JAFFRAY v. MIES et al.
This is an action to quiet title involving certain lots in Oceanside in San Diego County. On a former action, title to these lots was quieted in San Diego Improvement Co. as against P. W. Marshall. San Diego Improvement Co. v. Brodie, 215 Cal. 97, 8 P.2d 1027. The defendants in the present action later acquired title to these lots from San Diego Improvement Co. Still later, and on May 2, 1945, the plaintiff, for a consideration of $10, obtained a deed to the property from P. W. Marshall. Although he was married at the time, Marshall's wife did not join in this deed.
On May 5, 1945, the plaintiff brought this action to quiet her title to these lots as against these defendants. An answer was filed, including a prayer for a judgment quieting title to the lots in the defendants. The court found in all respects in favor of the defendants and entered a judgment that the plaintiff has no right, title or interest in these lots, and quieting title hereto in the defendants. From this judgment the plaintiff has appealed, the appeal being presented on a settled statement.
It is first contended that under certain conveyances made prior to the decision in San Diego Improvement Co. v. Brodie, supra, the record title to a one-third interest in and to three of the lots in question is in the plaintiff. This contention cannot be sustained both because the record fails to show that any valid title was thereby conveyed to the plaintiff, and because the settled statement establishes the fact to the contrary. It appears therein that the plaintiff admits that neither she nor Marshall had any color of title subsequent to the Brodie case, and that neither of them has any claim to the property in question, after title was quieted against Marshall and others in the Brodie case, ‘unless such title arose by adverse possession.’
The defendants, by deeds and other instruments introduced in evidence, established a chain of title from San Diego Improvement Co. showing full legal title to the lots to be vested in them. They also introduced a series of tax deeds dated July 1, 1936, conveying the property in question to the state for delinquent taxes levied in 1930, a deed from the tax collector of San Diego County dated November 2, 1944, conveying this property to the city of Oceanside, pursuant to the provisions of Ch. 8, Pt. 6, Div. 1 of the Revenue and Taxation Code, and a quitclaim deed from the city of Oceanside dated November 22, 1944, conveying this property to the defendants.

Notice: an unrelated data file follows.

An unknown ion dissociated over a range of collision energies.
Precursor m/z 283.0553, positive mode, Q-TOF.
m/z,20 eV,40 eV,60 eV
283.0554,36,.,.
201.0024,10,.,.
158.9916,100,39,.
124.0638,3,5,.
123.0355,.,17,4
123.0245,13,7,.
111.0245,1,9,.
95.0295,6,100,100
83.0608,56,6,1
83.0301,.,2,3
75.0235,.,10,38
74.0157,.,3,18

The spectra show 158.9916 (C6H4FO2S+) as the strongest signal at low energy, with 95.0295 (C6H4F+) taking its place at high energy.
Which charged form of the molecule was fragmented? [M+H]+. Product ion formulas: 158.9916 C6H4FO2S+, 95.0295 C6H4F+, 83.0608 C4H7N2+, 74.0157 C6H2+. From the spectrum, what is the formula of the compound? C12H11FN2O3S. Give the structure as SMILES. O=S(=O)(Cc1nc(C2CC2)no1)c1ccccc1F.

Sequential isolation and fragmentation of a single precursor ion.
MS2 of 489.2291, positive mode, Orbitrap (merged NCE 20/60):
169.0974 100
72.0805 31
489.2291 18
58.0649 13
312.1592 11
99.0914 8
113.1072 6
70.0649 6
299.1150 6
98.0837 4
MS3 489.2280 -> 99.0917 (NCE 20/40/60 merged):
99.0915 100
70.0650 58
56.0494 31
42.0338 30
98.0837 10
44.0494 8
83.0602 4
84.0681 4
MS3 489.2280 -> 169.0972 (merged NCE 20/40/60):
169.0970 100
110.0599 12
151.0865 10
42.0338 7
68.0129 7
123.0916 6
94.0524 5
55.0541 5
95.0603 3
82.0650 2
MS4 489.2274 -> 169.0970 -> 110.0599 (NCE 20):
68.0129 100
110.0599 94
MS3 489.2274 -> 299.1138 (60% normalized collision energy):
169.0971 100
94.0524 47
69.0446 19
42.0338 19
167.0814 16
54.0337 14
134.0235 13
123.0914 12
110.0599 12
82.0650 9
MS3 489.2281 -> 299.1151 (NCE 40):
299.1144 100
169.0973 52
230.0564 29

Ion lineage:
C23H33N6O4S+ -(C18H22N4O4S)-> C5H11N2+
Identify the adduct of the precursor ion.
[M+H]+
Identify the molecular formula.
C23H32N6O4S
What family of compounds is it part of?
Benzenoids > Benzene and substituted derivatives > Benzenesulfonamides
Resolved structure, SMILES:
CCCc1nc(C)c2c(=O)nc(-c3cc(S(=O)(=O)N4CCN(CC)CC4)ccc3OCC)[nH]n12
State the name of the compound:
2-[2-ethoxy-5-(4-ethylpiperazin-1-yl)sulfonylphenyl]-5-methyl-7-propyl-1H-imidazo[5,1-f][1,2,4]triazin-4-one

The plaintiff's main contention is that after the judgment in San Diego Improvement Co. v. Brodie, quieting title against Marshall and enjoining him from asserting any claim to the property, Marshall continued to cultivate the land in question, through tenants, and thus acquired title by adverse possession, which title passed to the plaintiff by the deed of May 2, 1945. The only witness for the plaintiff was Marshall. He admitted that he had paid no taxes, that he had made no improvements on the property, that the property was not enclosed by fences, and that he had no color of title. No evidence was introduced to show that taxes had not been assessed against the property, although it does appear that title was in the state for some years after 1936. Marshall testified that after the judgment in the Brodie case he continued to occupy the premises by renting to tenants; that at no time did he have any communications with the San Diego Improvement Co. or its successors in interest; that he knew that the San Diego Improvement Co. had conveyed the property to residents of Los Angeles; that he did not inform any of these persons or any officer of the San Diego Improvement Co. that he was collecting rent on the property; and that he collected no rent after he found that the State Department of Tax-deeded Land had leased the property in August, 1944, to one Romo. There was no definite evidence as to how much of the land had been leased to tenants, or during what periods of time. However, Marshall further testified that he ‘occupied, cultivated and used it, without a break, since November, 1918, for myself.’